This is an ever-present risk and threat, requiring information and direction in order to raise awareness and make researchers more aware of and alert them to the cost and consequences of the cost and consequences of utilizing services and offers provided through predatory practices which are growing in numbers both in regard to providers and areas of scholarly communications affected, be it proof reading, editing, publishing or convening of conferences among others. One approach in addressing predatory practices is then akin to consumer advisory practices, making consumers aware of these fraudulent services and furthering efforts to advertise for better publishing channels that are produced to higher quality standards. The core mandate of this project on predatory publishing follows this approach:

  • Development of a more comprehensive catalogue of measures and services to address predatory practices in support of leadership at universities and libraries
  • Development of an information webpage for researchers
  • Training of employees at universities and libraries to facilitate and support consultative services for researchers
  • Draft an awareness campaign

From a pragmatic standpoint, the project’s objectives pertaining to predatory publishing are simple and clear: assess the status quo of already available services in Austria, collect and codify already established best practices, create a knowledge base to provide a foundation to support a shared understanding of predatory practices by all stakeholders, strengthen and expand the existing community of practice, train employees, provide information, and raise awareness. The focus is on creating preventative measures and providing more assistance in the event that a researcher unwittingly falls into the web of these deceptive practices. However, particularly from the librarianship perspective, consumer education as a primary means will only result in limited success.

Today, libraries offer more than just access to resources, materials, and assistance related to information retrieval. Librarians are key service providers in the fields of information literacy and scholarly communications. They are among the leading drivers of open access and open science. In recent decades, libraries have grown into the roles of ground breakers when, for example, negotiating transformative open access agreements, of guides across the treacherous waters of fake news and predatory publishing, of facilitators of change by supporting open access publishing platforms and open repositories, of sustainers of research integrity and best practices in scholarly communications through workshops and information provision. Library services have grown significantly, predatory publishing being one among a variety of topics libraries address. It is simply not enough to just provide services pertaining to predatory practices and would amount to not much more than an isolated effort to prevent researchers from suffering from the ill effects. It would be one service among many in the area of scholarly communications and would add to an ever-growing menu of services from which one could choose according to one’s personal taste and liking. It is a demand driven approach. For there to be coherence and sustainability, not just in regard to predatory publishing but across the spectrum of library services, requires, in contrast to demand driven service provision, a deeper understanding of how to traverse scholarly communications, and finding ways that serve both students and scholars as well as the common good that science is. Way-finding then is one key purpose, but not just in the sense of establishing best practices.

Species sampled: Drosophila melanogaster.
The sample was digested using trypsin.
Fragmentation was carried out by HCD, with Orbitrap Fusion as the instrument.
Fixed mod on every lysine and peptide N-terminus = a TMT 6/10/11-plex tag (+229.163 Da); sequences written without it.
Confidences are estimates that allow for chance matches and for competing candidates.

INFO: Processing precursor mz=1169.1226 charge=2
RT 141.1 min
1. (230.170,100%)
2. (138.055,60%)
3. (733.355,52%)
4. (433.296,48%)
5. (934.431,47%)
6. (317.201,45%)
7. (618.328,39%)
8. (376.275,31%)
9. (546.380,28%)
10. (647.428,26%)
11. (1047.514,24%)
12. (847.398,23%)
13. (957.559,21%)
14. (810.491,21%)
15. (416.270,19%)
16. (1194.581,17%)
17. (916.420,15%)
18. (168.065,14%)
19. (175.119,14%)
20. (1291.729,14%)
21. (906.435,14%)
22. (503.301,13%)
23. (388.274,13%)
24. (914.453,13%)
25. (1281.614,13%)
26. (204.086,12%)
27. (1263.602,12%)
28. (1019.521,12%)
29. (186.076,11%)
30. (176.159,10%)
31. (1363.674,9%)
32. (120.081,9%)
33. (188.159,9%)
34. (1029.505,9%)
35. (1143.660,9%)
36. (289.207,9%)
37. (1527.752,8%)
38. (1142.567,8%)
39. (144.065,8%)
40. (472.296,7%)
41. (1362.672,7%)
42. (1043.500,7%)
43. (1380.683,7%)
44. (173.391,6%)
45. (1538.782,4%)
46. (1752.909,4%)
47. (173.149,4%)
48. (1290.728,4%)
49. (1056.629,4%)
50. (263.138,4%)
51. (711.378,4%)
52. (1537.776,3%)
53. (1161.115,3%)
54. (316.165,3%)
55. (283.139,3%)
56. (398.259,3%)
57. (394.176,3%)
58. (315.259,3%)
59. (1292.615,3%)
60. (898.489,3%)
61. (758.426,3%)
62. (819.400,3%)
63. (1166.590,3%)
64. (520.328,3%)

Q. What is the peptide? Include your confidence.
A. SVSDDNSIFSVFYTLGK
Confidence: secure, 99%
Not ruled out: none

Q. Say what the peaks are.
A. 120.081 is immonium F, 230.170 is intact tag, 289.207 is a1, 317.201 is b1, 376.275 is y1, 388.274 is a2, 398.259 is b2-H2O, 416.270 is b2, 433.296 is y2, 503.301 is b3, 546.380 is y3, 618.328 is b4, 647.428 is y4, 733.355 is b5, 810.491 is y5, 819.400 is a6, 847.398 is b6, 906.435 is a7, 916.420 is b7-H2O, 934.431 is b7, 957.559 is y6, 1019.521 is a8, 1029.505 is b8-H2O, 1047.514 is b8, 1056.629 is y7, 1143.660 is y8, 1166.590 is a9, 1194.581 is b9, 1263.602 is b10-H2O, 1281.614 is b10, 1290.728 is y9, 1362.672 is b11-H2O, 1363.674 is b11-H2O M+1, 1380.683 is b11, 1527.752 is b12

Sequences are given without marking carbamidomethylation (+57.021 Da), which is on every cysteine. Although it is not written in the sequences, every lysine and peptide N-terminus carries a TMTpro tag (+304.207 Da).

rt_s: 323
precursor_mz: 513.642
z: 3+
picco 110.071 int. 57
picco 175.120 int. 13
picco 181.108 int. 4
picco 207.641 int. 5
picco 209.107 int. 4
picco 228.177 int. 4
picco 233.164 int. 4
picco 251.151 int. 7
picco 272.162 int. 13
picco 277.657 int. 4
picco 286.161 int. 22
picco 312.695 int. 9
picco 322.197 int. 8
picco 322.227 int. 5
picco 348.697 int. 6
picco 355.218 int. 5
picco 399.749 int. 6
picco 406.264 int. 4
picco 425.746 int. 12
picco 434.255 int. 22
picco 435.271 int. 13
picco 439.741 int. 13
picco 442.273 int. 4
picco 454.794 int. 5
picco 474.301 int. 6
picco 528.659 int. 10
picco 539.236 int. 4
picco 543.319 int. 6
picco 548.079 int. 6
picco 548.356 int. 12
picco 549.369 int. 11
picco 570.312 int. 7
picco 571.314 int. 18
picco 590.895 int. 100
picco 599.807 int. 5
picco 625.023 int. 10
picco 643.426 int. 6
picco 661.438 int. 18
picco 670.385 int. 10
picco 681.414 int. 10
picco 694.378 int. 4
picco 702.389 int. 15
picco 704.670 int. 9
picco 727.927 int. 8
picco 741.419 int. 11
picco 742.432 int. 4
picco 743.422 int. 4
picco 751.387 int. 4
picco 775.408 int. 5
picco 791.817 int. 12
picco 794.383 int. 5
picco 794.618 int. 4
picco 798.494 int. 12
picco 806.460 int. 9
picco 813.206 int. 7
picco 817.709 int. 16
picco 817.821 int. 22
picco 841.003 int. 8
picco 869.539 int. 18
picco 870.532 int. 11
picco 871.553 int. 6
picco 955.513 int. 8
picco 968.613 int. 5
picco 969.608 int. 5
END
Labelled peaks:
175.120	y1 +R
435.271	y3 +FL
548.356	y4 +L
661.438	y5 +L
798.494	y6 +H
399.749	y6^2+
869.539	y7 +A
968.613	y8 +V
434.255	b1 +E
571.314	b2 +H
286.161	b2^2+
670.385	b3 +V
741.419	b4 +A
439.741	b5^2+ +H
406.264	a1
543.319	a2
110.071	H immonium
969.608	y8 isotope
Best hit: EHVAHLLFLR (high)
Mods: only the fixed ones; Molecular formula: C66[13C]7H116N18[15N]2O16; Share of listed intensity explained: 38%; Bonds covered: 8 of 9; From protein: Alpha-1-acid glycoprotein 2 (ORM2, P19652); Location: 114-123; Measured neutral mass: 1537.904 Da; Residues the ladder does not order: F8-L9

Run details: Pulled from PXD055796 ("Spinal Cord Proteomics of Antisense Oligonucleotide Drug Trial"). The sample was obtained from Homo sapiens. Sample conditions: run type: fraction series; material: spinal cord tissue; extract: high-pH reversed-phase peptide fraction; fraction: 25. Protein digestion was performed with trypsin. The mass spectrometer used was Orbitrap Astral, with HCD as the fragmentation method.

Academia is in a process of change and open science is the envisioned aim. It is in a state of transition. Most of the energy in our daily efforts to support scholarly communications – be it at libraries, research services, in publishing, or other related fields – focuses on the momentum of moving forward, transitioning to open access and open science in their many facets, as well as keeping up with the digital transformation. While shock and speed may bring about solutions, these solutions ultimately lack sustainability. More often than not, it appears as if we are rushing, moving rapidly from one step to the next, ever pressing on to bring about changes in the area of open science as swiftly as possible. Change is but one aspect and it is mostly directed at the publishing market. There is, however, also a much deeper reaching stratum, namely the transformation of the scholarly ecosystem along with the culture of scholarship across all disciplines from a closed to an open system. Open systems are highly complex, characterized by a high degree of interconnectivity and interdependencies, greater susceptibility to outside influences and to the effects of disruption. This inevitably leads to greater vulnerability, as can be seen when we look at predatory practices. An increase in diversity and fragmentation increase leads to a fluctuation between divergence – at worst disjointed heterogeneity – and convergence – at worst to the point of excluding variance. The scholarly landscape is in a state of flux and transition. Focusing solely on predatory publishing without taking the evolving landscape into account would risk creating and developing services that would ultimately be as provisional and temporary as the current state of scholarship and scholarly communications is. From its inception, the project on predatory publishing has moved beyond the boundaries of predatory publishing as the subject matter and thus encompasses the broader landscape of scholarly communications in which predatory practices are but one phenomenon, albeit a phenomenon with far-reaching implications, amid disruption, change, and transformation.